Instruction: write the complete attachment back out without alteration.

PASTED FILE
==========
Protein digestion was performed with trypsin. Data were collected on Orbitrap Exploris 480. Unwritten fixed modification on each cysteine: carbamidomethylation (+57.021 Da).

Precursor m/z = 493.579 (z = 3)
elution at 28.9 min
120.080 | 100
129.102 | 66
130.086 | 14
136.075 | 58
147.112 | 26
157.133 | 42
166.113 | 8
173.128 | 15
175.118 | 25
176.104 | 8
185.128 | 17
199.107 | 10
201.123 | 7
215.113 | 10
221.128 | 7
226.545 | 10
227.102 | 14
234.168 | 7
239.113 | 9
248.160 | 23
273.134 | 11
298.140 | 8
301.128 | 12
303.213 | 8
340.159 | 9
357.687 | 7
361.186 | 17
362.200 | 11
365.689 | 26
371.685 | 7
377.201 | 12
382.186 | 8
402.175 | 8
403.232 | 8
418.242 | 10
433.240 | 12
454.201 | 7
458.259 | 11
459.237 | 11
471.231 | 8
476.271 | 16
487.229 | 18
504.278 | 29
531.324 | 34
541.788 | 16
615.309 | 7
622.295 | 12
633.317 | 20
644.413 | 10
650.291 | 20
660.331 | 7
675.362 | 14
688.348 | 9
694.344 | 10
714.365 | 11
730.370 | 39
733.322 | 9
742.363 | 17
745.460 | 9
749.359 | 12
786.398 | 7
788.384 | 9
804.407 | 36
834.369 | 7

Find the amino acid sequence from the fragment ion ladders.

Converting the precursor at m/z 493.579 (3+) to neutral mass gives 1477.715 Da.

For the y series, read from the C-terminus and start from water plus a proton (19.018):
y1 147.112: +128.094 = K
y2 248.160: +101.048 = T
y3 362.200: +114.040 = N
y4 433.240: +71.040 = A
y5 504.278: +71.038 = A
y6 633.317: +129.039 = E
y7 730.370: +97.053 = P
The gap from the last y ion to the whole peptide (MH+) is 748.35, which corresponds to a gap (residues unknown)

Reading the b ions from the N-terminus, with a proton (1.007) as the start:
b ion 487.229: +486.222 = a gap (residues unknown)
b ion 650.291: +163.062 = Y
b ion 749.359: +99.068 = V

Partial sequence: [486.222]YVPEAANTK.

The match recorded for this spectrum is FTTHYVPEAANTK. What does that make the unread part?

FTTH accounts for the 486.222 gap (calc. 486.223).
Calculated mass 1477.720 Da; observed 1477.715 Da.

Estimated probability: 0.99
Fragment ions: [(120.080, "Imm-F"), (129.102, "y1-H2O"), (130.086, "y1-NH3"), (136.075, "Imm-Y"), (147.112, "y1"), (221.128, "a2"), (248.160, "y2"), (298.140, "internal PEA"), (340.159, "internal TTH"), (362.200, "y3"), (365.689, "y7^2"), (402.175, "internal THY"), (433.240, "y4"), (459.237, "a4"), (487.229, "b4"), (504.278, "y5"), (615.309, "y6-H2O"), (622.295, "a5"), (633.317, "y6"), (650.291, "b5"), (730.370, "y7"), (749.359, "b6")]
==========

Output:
Protein digestion was performed with trypsin. Data were collected on Orbitrap Exploris 480. Unwritten fixed modification on each cysteine: carbamidomethylation (+57.021 Da).

Precursor m/z = 493.579 (z = 3)
elution at 28.9 min
120.080 | 100
129.102 | 66
130.086 | 14
136.075 | 58
147.112 | 26
157.133 | 42
166.113 | 8
173.128 | 15
175.118 | 25
176.104 | 8
185.128 | 17
199.107 | 10
201.123 | 7
215.113 | 10
221.128 | 7
226.545 | 10
227.102 | 14
234.168 | 7
239.113 | 9
248.160 | 23
273.134 | 11
298.140 | 8
301.128 | 12
303.213 | 8
340.159 | 9
357.687 | 7
361.186 | 17
362.200 | 11
365.689 | 26
371.685 | 7
377.201 | 12
382.186 | 8
402.175 | 8
403.232 | 8
418.242 | 10
433.240 | 12
454.201 | 7
458.259 | 11
459.237 | 11
471.231 | 8
476.271 | 16
487.229 | 18
504.278 | 29
531.324 | 34
541.788 | 16
615.309 | 7
622.295 | 12
633.317 | 20
644.413 | 10
650.291 | 20
660.331 | 7
675.362 | 14
688.348 | 9
694.344 | 10
714.365 | 11
730.370 | 39
733.322 | 9
742.363 | 17
745.460 | 9
749.359 | 12
786.398 | 7
788.384 | 9
804.407 | 36
834.369 | 7

Find the amino acid sequence from the fragment ion ladders.

Converting the precursor at m/z 493.579 (3+) to neutral mass gives 1477.715 Da.

For the y series, read from the C-terminus and start from water plus a proton (19.018):
y1 147.112: +128.094 = K
y2 248.160: +101.048 = T
y3 362.200: +114.040 = N
y4 433.240: +71.040 = A
y5 504.278: +71.038 = A
y6 633.317: +129.039 = E
y7 730.370: +97.053 = P
The gap from the last y ion to the whole peptide (MH+) is 748.35, which corresponds to a gap (residues unknown)

Reading the b ions from the N-terminus, with a proton (1.007) as the start:
b ion 487.229: +486.222 = a gap (residues unknown)
b ion 650.291: +163.062 = Y
b ion 749.359: +99.068 = V

Partial sequence: [486.222]YVPEAANTK.

The match recorded for this spectrum is FTTHYVPEAANTK. What does that make the unread part?

FTTH accounts for the 486.222 gap (calc. 486.223).
Calculated mass 1477.720 Da; observed 1477.715 Da.

Estimated probability: 0.99
Fragment ions: [(120.080, "Imm-F"), (129.102, "y1-H2O"), (130.086, "y1-NH3"), (136.075, "Imm-Y"), (147.112, "y1"), (221.128, "a2"), (248.160, "y2"), (298.140, "internal PEA"), (340.159, "internal TTH"), (362.200, "y3"), (365.689, "y7^2"), (402.175, "internal THY"), (433.240, "y4"), (459.237, "a4"), (487.229, "b4"), (504.278, "y5"), (615.309, "y6-H2O"), (622.295, "a5"), (633.317, "y6"), (650.291, "b5"), (730.370, "y7"), (749.359, "b6")]